Important information: The value of investments and the income from them, can go down as well as up, so you may get back less than you invest.
BP needed to do quite a lot to impress investors when it reported its results for the second quarter today. BP’s share price has gone nowhere since the spring, despite a persistent upward trend in the oil price. In addition, last week’s surprise news from Shell of a 38% rise in its quarterly dividend has stolen a lot of the recent limelight¹.
BP’s 4% dividend increase today looks paltry by comparison. BP and Shell took large axes to their dividend payments in 2020 that shaved two thirds off Shell’s quarterly payouts and 50% off BP’s.
However, a US1.4 billion share buyback financed by surplus first-half cash flows at BP goes some way to making amends, as do pledges to finance further buybacks and dividend increases through 2025 so long as the oil price stays around US$60 per barrel2.
In the second quarter, BP courted shareholders wary about sustainability issues by expanding its solar development pipeline in the US by a substantial 9 gigawatts – right in ExxonMobil’s Texas backyard. It also agreed to buy the Midwest stores operator Thorntons, which will raise its presence in the areas of convenience shopping and vehicle charging points.
Overarching all of this though were the effects of US$70 oil, coupled with oil demand recovering to pre-pandemic levels. Going green may be the future, but fossil fuels remain the predominant here-and-now.
BP’s underlying replacement cost profit – its preferred earnings measure – recovered to US$2.8 billion in the second quarter compared with a loss of US$6.7 billion for the same period a year ago. Operating cash flow increased to US$5.4 billion, from US$3.7 billion3.
Presuming the company can continue to deliver earnings and cash flows of this magnitude or better over coming quarters, the BP share price may yet be too low. There were signs this morning that others may agree this is the case, as the shares responded positively to these results.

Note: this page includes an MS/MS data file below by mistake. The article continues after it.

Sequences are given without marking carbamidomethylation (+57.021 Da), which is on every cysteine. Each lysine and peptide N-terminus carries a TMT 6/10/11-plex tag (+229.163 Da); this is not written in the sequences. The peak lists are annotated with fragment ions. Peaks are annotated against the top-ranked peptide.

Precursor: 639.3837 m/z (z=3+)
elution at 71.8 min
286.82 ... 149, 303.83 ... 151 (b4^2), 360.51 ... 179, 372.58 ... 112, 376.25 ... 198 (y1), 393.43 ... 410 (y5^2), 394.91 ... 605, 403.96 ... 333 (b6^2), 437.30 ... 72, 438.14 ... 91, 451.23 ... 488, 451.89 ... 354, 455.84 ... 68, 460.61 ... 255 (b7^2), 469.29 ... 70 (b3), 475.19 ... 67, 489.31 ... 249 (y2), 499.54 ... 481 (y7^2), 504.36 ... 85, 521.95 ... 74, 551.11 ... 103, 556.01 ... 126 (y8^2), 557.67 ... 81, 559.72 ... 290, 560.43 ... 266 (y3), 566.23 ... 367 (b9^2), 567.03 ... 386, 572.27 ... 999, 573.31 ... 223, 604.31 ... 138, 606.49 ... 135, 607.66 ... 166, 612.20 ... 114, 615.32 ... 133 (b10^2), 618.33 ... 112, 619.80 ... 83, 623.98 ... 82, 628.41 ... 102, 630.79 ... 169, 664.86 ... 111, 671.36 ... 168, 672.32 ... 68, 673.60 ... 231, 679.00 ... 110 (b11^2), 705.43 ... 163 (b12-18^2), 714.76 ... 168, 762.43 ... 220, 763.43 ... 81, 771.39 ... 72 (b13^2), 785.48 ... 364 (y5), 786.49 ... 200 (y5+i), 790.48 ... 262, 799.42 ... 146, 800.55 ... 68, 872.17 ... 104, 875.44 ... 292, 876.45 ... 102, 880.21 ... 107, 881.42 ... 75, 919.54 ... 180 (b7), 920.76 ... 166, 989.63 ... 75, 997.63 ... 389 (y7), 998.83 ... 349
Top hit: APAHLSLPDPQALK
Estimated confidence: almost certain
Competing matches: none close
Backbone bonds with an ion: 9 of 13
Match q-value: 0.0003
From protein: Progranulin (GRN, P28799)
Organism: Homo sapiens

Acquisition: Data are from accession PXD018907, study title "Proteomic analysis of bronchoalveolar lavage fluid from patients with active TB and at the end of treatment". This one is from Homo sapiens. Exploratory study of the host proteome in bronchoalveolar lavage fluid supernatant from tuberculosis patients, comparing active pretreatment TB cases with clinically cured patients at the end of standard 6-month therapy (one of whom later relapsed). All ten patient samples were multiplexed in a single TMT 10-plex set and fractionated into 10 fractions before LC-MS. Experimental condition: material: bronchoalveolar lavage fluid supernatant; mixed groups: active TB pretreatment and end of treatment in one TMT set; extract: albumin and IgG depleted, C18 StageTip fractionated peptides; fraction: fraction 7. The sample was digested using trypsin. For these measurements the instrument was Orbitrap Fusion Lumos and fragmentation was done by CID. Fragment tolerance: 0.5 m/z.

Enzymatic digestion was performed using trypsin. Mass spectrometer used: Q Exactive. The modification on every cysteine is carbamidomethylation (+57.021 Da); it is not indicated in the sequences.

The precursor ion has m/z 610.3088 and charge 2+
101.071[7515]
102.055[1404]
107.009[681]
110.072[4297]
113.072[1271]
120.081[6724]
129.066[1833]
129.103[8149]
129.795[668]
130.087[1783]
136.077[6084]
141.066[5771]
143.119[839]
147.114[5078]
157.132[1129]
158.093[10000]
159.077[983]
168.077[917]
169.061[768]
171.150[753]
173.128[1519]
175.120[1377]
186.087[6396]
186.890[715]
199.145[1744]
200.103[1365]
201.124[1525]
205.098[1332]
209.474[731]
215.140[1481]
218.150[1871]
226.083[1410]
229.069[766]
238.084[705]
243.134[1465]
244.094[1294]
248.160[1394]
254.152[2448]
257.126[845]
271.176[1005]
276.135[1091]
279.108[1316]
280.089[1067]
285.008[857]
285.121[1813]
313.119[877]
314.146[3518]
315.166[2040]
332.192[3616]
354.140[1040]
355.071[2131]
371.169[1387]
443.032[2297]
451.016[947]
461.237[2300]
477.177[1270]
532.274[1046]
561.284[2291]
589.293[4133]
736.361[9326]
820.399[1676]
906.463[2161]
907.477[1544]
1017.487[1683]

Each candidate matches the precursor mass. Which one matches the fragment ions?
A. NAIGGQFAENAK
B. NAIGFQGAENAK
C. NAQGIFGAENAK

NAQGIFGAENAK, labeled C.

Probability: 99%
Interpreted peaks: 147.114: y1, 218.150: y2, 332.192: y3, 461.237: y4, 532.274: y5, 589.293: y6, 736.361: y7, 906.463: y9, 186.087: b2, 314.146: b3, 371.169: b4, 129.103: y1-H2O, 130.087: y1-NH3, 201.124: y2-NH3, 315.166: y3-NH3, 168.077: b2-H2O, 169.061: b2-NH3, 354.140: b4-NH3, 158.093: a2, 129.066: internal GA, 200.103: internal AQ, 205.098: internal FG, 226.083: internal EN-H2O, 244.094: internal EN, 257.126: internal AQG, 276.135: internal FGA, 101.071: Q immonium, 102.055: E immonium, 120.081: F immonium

BP, like Shell, still has a delicate balancing act to perform if it is to successfully transition to an integrated energy company, without neglecting its core fossil fuel assets. With oil demand buoyant once more and the world economic recovery still at an early stage, it certainly won’t want to do that.
However, BP trades on just 1.1 times the value of the assets on its balance sheet and offers an attractive dividend yield of around 5.4%, which has been fortified by resurgent cash flows as well as last year’s decision to rebase payouts4. That looks like good value given the current favourable backdrop of vaccine rollouts and people travelling more.
Being an important constituent of the FTSE All-Share Index, BP finds a home in many UK funds, be they charged with delivering growth or income or a combination of the two. Fidelity Select 50 favourites Franklin UK Equity Income Fund and Liontrust UK Growth Fund both hold overweight positions in BP (3.6% and 3.4% respectively) compared with an Index weighting of 2.6%5.
More on BP
1 - Royal Dutch Shell, 07.07.21
2,3 - BP, 03.08.21
4 - Bloomberg, 03.08.21
5 - FTSE Russell, 30.06.21
Important information: Reference to specific securities should not be construed as a recommendation to buy or sell these securities and is included for the purposes of illustration only. When you are thinking about investing in shares, it’s generally a good idea to consider holding them alongside other investments in a diversified portfolio of assets. Select 50 is not a personal recommendation to buy or sell a fund. Investors should note that the views expressed may no longer be current and may have already been acted upon. This information is not a personal recommendation for any particular investment. If you are unsure about the suitability of an investment you should speak to a Fidelity adviser or an authorised financial adviser of your choice.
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